The sand’s heat has relaxed through the long afternoon, and a faint sliver of a moon has made its way over the trees, wriggling in between the stars. The bonfire has slow-burned through the night, down to embers, and our bellies are full when the three of us venture out into the dunes. Flip-flops are abandoned in the dark. Matt carries a Tupperware of cool white wine as our feet sink, silent, into liquid white sand.
A snake, early on, wriggles into the grass, which will leave me on edge for the rest of the night. Regardless, we crest one sand dune after another, traversing from one wearily-circling lighthouse to another. The expanse of sky above us is pinpricked with stars, and we all foolishly come to lay in the sand, despite our recent showers. I strategically place myself between the guys – I haven’t forgotten that snake.
Conversation turns to astronomy as we drink in the constellations, a chunk of sky which is different from Vancouver, which is different from Cabarete. It’s hard to feel centered without the Big Dipper, so I focus on tracing the Southern Cross. I need to find a new anchor. Talk drifts from dead stars to black holes to the shape of the universe, and then as it always does when you’re looking at the stars, it drifts into the territory of the unknown. I realize it’s hard to find true atheists; something in us fights tooth and nail to seek out transcendence.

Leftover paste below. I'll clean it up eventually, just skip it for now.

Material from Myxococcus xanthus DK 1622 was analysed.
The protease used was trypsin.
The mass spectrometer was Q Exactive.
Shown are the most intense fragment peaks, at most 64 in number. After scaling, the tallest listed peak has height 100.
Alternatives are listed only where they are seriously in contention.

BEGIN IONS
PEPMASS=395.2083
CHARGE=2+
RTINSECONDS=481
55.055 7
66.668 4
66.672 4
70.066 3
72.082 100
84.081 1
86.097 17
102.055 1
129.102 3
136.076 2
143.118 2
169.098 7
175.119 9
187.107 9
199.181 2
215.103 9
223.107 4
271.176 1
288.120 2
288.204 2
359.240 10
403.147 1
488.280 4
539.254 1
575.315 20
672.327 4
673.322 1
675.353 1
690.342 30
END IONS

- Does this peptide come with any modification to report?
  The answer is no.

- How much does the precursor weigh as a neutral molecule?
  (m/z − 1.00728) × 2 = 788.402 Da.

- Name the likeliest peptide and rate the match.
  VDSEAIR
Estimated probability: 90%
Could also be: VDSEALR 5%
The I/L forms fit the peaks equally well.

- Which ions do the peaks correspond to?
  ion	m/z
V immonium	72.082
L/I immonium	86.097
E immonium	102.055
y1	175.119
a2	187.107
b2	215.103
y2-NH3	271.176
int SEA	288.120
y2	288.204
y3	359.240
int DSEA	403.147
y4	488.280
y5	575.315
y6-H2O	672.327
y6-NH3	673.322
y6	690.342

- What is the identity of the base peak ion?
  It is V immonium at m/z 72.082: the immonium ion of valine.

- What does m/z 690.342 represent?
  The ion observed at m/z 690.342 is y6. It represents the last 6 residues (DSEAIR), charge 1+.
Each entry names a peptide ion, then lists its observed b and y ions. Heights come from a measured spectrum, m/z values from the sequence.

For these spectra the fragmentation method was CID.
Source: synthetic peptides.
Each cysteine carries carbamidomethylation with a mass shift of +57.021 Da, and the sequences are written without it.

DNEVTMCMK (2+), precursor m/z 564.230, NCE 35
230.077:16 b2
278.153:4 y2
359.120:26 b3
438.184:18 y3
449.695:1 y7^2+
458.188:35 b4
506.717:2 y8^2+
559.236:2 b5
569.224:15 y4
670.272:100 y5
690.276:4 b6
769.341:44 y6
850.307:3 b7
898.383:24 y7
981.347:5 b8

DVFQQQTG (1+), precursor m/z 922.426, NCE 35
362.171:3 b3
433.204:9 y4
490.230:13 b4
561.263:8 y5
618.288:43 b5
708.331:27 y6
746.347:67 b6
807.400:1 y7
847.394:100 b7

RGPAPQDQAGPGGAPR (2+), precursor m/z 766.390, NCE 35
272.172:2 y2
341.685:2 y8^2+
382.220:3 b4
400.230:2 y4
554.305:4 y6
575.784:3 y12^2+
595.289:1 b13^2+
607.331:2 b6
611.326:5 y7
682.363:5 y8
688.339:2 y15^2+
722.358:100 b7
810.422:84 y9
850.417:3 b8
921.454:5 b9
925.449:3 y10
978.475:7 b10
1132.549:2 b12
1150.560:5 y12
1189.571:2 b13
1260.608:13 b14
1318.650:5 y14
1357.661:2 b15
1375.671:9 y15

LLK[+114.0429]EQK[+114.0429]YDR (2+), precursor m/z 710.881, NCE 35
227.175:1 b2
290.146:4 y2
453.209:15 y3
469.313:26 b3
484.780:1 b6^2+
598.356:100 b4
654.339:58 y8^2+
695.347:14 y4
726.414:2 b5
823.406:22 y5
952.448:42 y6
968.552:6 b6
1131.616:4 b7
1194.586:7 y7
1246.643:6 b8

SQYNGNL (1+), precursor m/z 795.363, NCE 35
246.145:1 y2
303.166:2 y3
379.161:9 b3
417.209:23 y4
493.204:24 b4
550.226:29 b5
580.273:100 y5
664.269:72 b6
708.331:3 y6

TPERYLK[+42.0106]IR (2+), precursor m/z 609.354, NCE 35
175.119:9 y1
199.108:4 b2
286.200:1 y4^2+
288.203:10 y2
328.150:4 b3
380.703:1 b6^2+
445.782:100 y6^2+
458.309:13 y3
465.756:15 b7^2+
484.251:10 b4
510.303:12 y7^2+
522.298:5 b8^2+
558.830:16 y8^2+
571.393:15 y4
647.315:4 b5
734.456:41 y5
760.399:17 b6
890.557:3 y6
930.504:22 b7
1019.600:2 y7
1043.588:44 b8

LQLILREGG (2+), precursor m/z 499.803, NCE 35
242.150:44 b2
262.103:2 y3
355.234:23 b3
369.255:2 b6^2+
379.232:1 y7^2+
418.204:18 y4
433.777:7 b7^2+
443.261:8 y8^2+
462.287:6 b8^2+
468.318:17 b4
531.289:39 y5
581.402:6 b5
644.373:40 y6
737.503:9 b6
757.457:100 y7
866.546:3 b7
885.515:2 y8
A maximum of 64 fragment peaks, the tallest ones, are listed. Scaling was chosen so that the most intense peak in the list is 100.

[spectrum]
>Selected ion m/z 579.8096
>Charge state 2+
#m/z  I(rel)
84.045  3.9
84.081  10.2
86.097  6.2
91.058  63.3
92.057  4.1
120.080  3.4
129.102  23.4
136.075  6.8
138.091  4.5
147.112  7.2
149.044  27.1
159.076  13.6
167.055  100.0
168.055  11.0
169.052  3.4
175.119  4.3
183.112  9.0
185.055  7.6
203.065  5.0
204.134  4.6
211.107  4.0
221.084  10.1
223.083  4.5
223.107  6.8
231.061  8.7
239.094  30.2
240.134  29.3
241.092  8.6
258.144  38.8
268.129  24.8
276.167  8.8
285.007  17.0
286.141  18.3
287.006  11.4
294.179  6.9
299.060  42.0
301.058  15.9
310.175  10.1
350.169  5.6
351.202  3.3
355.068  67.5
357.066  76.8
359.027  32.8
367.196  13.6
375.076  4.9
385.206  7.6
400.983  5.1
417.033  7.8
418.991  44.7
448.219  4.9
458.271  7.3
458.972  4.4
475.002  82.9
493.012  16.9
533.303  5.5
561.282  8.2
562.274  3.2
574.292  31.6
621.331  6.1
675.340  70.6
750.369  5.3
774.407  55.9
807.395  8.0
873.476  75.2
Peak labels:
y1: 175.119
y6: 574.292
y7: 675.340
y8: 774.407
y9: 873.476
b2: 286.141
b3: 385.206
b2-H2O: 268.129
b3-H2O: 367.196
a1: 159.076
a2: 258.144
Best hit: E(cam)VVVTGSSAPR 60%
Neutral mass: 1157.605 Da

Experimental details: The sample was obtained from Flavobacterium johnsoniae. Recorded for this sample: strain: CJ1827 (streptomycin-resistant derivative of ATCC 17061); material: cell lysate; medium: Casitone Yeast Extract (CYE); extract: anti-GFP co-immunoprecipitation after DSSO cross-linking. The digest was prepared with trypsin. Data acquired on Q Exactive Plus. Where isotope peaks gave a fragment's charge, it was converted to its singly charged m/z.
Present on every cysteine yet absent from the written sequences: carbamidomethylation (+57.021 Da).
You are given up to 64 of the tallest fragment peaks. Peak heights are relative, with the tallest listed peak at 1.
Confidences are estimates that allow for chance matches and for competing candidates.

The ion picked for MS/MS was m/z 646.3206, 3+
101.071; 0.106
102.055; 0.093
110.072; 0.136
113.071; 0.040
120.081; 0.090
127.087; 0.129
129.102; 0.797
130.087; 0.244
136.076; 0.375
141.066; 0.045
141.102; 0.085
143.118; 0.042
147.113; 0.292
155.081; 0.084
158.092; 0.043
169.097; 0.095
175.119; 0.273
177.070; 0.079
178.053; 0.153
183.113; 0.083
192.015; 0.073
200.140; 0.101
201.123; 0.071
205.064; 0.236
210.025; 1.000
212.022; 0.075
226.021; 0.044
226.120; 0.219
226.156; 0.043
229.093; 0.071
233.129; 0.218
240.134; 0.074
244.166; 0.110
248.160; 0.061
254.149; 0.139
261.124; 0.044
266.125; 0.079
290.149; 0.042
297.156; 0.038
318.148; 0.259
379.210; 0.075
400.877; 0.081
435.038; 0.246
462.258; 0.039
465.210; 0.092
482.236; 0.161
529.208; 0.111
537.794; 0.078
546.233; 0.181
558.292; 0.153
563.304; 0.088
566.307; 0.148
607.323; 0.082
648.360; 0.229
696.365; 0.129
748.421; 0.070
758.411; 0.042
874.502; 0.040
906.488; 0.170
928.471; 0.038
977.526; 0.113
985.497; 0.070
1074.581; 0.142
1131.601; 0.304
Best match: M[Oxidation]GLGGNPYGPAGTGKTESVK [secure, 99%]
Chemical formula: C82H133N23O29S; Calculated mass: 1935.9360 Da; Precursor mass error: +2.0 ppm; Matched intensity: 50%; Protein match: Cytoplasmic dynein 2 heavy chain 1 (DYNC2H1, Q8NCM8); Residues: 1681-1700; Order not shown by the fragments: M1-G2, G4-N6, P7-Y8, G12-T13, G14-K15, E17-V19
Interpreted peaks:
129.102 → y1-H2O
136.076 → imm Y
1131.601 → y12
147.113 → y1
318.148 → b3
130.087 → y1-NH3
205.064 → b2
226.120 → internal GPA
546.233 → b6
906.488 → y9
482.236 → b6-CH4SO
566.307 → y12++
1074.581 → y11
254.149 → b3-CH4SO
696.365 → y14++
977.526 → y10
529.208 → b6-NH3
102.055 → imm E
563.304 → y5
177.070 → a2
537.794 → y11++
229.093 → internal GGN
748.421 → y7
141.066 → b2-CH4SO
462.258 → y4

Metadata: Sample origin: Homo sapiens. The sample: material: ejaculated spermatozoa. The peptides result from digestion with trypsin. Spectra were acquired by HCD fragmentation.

We shake out not nearly enough sand, scratch at it in our hair, do loops on loops until I can’t tell one lighthouse from the second. When we finally end up on the slope to the campsite, we stop to spin on a scraggly swing, then sink back down to sitting, to laying, unable to quite say goodnight to our midnight adventure. And as astronomy talks always do, we start to dig into ourselves, learn a little more about each other, ask questions which would seem nosy coming from others.
When the yawns finally blossom into the dark and silence begins to stretch, we leave our talks behind, on the campside dune by the knotted tree. The sliver of a moon has disappeared, the stars have shifted, and we’ve drunk in enough shooting stars to get us through a heavy sleep.